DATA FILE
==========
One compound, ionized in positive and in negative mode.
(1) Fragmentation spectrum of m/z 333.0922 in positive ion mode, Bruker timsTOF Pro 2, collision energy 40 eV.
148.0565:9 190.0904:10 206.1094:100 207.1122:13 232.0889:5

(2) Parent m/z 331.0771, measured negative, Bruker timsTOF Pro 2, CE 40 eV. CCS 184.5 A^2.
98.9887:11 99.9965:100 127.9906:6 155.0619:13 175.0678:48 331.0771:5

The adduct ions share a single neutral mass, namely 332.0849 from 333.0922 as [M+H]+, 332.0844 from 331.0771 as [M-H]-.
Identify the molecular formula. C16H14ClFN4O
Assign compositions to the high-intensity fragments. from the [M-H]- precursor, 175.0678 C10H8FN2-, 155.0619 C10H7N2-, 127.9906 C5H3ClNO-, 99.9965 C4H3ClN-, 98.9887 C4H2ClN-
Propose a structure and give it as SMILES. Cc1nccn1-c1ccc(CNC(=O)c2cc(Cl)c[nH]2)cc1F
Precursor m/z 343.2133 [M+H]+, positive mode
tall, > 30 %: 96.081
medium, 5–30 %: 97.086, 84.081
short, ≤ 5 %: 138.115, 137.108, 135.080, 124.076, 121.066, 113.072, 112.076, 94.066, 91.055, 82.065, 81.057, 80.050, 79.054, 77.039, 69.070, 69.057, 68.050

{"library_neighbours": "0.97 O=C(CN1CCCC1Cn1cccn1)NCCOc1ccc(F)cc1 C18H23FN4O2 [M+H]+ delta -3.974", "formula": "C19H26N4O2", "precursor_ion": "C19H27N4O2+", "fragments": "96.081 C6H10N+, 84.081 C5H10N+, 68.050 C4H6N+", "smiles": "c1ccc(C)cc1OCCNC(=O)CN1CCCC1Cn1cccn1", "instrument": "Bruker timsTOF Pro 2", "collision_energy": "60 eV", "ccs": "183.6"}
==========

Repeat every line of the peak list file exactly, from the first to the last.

One compound, ionized in positive and in negative mode.
(1) Fragmentation spectrum of m/z 333.0922 in positive ion mode, Bruker timsTOF Pro 2, collision energy 40 eV.
148.0565:9 190.0904:10 206.1094:100 207.1122:13 232.0889:5

(2) Parent m/z 331.0771, measured negative, Bruker timsTOF Pro 2, CE 40 eV. CCS 184.5 A^2.
98.9887:11 99.9965:100 127.9906:6 155.0619:13 175.0678:48 331.0771:5

The adduct ions share a single neutral mass, namely 332.0849 from 333.0922 as [M+H]+, 332.0844 from 331.0771 as [M-H]-.
Identify the molecular formula. C16H14ClFN4O
Assign compositions to the high-intensity fragments. from the [M-H]- precursor, 175.0678 C10H8FN2-, 155.0619 C10H7N2-, 127.9906 C5H3ClNO-, 99.9965 C4H3ClN-, 98.9887 C4H2ClN-
Propose a structure and give it as SMILES. Cc1nccn1-c1ccc(CNC(=O)c2cc(Cl)c[nH]2)cc1F
Precursor m/z 343.2133 [M+H]+, positive mode
tall, > 30 %: 96.081
medium, 5–30 %: 97.086, 84.081
short, ≤ 5 %: 138.115, 137.108, 135.080, 124.076, 121.066, 113.072, 112.076, 94.066, 91.055, 82.065, 81.057, 80.050, 79.054, 77.039, 69.070, 69.057, 68.050

{"library_neighbours": "0.97 O=C(CN1CCCC1Cn1cccn1)NCCOc1ccc(F)cc1 C18H23FN4O2 [M+H]+ delta -3.974", "formula": "C19H26N4O2", "precursor_ion": "C19H27N4O2+", "fragments": "96.081 C6H10N+, 84.081 C5H10N+, 68.050 C4H6N+", "smiles": "c1ccc(C)cc1OCCNC(=O)CN1CCCC1Cn1cccn1", "instrument": "Bruker timsTOF Pro 2", "collision_energy": "60 eV", "ccs": "183.6"}